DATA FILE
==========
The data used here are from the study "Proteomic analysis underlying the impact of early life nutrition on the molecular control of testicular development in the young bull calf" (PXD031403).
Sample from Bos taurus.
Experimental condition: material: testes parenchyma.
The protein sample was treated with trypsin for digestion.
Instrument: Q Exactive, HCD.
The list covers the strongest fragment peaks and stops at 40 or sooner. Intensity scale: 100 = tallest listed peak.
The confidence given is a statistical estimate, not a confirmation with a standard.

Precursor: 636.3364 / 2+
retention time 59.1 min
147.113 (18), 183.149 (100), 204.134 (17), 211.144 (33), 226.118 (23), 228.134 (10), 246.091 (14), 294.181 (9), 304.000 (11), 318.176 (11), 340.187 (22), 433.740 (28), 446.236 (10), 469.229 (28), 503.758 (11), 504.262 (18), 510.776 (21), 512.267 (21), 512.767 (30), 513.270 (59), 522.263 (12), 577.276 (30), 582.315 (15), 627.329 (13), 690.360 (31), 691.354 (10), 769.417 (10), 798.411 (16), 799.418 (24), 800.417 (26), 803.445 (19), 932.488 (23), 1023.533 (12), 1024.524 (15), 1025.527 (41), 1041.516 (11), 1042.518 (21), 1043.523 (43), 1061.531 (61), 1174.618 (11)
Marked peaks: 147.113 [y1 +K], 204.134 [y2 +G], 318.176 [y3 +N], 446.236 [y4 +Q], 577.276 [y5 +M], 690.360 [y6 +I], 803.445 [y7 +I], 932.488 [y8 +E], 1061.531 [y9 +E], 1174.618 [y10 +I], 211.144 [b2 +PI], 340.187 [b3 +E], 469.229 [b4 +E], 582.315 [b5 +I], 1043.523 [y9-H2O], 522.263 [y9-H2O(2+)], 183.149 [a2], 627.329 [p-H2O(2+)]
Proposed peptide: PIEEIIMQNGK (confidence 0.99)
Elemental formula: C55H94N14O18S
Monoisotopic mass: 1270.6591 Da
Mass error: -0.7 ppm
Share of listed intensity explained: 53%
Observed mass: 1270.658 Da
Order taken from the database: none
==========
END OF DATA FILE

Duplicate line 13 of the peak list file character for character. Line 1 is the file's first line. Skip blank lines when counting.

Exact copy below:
Elemental formula: C55H94N14O18S